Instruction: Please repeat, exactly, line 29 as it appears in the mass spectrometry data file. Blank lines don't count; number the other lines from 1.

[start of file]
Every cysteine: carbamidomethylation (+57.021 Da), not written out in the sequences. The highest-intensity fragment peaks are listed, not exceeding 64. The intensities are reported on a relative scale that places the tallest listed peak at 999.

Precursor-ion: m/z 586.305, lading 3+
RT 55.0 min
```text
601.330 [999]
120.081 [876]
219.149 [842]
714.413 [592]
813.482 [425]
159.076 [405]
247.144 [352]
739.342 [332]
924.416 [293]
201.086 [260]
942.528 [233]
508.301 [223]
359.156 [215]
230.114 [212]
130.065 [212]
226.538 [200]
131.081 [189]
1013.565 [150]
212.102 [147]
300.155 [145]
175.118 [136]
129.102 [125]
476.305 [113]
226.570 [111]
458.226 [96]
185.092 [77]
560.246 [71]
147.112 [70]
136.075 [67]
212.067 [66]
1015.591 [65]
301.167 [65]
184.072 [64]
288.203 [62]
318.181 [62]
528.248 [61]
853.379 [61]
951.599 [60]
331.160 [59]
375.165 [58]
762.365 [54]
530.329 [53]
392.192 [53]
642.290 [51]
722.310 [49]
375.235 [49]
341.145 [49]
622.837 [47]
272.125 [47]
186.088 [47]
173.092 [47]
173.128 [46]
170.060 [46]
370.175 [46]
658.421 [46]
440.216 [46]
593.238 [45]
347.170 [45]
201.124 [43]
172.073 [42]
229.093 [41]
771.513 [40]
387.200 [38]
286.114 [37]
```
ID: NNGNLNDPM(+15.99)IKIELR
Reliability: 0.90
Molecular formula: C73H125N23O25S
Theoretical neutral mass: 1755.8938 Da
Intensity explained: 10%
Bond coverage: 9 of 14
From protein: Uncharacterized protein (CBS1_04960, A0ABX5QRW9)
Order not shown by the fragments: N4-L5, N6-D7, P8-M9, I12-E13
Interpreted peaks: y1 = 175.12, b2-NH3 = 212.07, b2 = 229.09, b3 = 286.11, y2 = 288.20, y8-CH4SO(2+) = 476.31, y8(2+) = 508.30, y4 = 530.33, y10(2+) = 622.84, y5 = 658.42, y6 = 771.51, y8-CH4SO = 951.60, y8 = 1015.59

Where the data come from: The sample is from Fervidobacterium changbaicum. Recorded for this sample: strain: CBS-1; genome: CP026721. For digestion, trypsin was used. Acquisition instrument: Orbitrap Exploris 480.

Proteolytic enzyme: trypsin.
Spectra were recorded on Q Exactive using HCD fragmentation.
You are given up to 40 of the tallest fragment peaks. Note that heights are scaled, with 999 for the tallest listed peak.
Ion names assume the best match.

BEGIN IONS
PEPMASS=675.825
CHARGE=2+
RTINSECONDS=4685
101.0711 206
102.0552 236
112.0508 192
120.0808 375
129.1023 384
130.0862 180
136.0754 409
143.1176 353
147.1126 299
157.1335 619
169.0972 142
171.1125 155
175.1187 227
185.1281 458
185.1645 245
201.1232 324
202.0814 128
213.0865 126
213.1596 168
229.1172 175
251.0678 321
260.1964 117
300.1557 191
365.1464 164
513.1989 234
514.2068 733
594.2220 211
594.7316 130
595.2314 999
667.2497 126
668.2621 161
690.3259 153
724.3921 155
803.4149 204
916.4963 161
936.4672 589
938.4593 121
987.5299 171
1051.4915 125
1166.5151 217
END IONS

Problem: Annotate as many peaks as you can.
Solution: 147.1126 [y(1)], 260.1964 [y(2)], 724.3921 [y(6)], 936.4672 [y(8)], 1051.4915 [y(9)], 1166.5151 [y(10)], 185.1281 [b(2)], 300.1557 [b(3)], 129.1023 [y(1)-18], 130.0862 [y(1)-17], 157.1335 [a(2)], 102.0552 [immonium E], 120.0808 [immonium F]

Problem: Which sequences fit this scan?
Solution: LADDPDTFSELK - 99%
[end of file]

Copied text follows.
458.226 [96]